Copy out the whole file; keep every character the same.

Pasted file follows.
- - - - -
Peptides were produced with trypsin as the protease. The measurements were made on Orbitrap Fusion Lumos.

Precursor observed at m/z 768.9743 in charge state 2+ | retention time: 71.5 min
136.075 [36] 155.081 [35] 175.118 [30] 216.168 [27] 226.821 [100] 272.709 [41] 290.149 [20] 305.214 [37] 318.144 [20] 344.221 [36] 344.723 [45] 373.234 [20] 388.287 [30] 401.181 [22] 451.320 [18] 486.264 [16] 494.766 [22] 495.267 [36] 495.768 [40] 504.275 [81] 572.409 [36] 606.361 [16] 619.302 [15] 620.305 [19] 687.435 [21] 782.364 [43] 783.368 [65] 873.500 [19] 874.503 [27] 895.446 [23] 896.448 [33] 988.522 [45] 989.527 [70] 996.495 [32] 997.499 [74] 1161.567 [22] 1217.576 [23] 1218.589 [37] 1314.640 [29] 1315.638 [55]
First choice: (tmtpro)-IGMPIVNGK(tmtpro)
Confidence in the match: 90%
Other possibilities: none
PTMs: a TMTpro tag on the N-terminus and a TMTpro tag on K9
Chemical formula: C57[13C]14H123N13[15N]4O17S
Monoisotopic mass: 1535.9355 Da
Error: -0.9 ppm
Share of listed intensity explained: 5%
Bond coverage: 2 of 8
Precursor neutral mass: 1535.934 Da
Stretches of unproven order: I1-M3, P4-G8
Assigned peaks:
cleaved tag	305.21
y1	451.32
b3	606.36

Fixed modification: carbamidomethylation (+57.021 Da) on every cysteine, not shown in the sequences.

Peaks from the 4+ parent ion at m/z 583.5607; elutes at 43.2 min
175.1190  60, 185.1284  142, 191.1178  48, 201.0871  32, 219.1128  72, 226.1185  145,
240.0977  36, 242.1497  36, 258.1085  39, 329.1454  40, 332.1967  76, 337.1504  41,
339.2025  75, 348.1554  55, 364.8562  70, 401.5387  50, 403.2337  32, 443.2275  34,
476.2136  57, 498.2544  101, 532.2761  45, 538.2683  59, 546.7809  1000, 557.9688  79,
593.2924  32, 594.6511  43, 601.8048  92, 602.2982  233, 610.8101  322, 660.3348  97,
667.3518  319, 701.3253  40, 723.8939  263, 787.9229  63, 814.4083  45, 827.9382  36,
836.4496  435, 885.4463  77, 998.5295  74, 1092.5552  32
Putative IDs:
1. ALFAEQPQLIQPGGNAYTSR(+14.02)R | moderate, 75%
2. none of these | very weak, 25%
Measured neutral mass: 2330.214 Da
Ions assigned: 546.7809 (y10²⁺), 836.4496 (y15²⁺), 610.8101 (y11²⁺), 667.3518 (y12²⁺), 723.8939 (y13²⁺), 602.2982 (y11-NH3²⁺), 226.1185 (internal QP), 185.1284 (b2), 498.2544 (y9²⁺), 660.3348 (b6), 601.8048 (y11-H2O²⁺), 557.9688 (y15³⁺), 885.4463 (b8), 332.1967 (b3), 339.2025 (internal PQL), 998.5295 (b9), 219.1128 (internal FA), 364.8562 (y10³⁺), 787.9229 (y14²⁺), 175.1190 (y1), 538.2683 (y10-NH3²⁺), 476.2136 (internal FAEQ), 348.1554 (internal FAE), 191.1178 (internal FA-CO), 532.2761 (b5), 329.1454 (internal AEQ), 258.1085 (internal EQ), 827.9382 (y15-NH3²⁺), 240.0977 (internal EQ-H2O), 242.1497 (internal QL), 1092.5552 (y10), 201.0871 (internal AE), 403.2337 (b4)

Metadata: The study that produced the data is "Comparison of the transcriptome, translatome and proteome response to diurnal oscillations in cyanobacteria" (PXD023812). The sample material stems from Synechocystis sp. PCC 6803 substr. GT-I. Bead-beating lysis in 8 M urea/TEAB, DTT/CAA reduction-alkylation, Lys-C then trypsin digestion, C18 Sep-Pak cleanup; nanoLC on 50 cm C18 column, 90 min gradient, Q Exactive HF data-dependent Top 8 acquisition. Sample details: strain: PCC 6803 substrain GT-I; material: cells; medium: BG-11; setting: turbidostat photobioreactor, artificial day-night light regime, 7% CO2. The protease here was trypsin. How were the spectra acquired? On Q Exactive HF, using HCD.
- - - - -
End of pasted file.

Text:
Peptides were produced with trypsin as the protease. The measurements were made on Orbitrap Fusion Lumos.

Precursor observed at m/z 768.9743 in charge state 2+ | retention time: 71.5 min
136.075 [36] 155.081 [35] 175.118 [30] 216.168 [27] 226.821 [100] 272.709 [41] 290.149 [20] 305.214 [37] 318.144 [20] 344.221 [36] 344.723 [45] 373.234 [20] 388.287 [30] 401.181 [22] 451.320 [18] 486.264 [16] 494.766 [22] 495.267 [36] 495.768 [40] 504.275 [81] 572.409 [36] 606.361 [16] 619.302 [15] 620.305 [19] 687.435 [21] 782.364 [43] 783.368 [65] 873.500 [19] 874.503 [27] 895.446 [23] 896.448 [33] 988.522 [45] 989.527 [70] 996.495 [32] 997.499 [74] 1161.567 [22] 1217.576 [23] 1218.589 [37] 1314.640 [29] 1315.638 [55]
First choice: (tmtpro)-IGMPIVNGK(tmtpro)
Confidence in the match: 90%
Other possibilities: none
PTMs: a TMTpro tag on the N-terminus and a TMTpro tag on K9
Chemical formula: C57[13C]14H123N13[15N]4O17S
Monoisotopic mass: 1535.9355 Da
Error: -0.9 ppm
Share of listed intensity explained: 5%
Bond coverage: 2 of 8
Precursor neutral mass: 1535.934 Da
Stretches of unproven order: I1-M3, P4-G8
Assigned peaks:
cleaved tag	305.21
y1	451.32
b3	606.36

Fixed modification: carbamidomethylation (+57.021 Da) on every cysteine, not shown in the sequences.

Peaks from the 4+ parent ion at m/z 583.5607; elutes at 43.2 min
175.1190  60, 185.1284  142, 191.1178  48, 201.0871  32, 219.1128  72, 226.1185  145,
240.0977  36, 242.1497  36, 258.1085  39, 329.1454  40, 332.1967  76, 337.1504  41,
339.2025  75, 348.1554  55, 364.8562  70, 401.5387  50, 403.2337  32, 443.2275  34,
476.2136  57, 498.2544  101, 532.2761  45, 538.2683  59, 546.7809  1000, 557.9688  79,
593.2924  32, 594.6511  43, 601.8048  92, 602.2982  233, 610.8101  322, 660.3348  97,
667.3518  319, 701.3253  40, 723.8939  263, 787.9229  63, 814.4083  45, 827.9382  36,
836.4496  435, 885.4463  77, 998.5295  74, 1092.5552  32
Putative IDs:
1. ALFAEQPQLIQPGGNAYTSR(+14.02)R | moderate, 75%
2. none of these | very weak, 25%
Measured neutral mass: 2330.214 Da
Ions assigned: 546.7809 (y10²⁺), 836.4496 (y15²⁺), 610.8101 (y11²⁺), 667.3518 (y12²⁺), 723.8939 (y13²⁺), 602.2982 (y11-NH3²⁺), 226.1185 (internal QP), 185.1284 (b2), 498.2544 (y9²⁺), 660.3348 (b6), 601.8048 (y11-H2O²⁺), 557.9688 (y15³⁺), 885.4463 (b8), 332.1967 (b3), 339.2025 (internal PQL), 998.5295 (b9), 219.1128 (internal FA), 364.8562 (y10³⁺), 787.9229 (y14²⁺), 175.1190 (y1), 538.2683 (y10-NH3²⁺), 476.2136 (internal FAEQ), 348.1554 (internal FAE), 191.1178 (internal FA-CO), 532.2761 (b5), 329.1454 (internal AEQ), 258.1085 (internal EQ), 827.9382 (y15-NH3²⁺), 240.0977 (internal EQ-H2O), 242.1497 (internal QL), 1092.5552 (y10), 201.0871 (internal AE), 403.2337 (b4)

Metadata: The study that produced the data is "Comparison of the transcriptome, translatome and proteome response to diurnal oscillations in cyanobacteria" (PXD023812). The sample material stems from Synechocystis sp. PCC 6803 substr. GT-I. Bead-beating lysis in 8 M urea/TEAB, DTT/CAA reduction-alkylation, Lys-C then trypsin digestion, C18 Sep-Pak cleanup; nanoLC on 50 cm C18 column, 90 min gradient, Q Exactive HF data-dependent Top 8 acquisition. Sample details: strain: PCC 6803 substrain GT-I; material: cells; medium: BG-11; setting: turbidostat photobioreactor, artificial day-night light regime, 7% CO2. The protease here was trypsin. How were the spectra acquired? On Q Exactive HF, using HCD.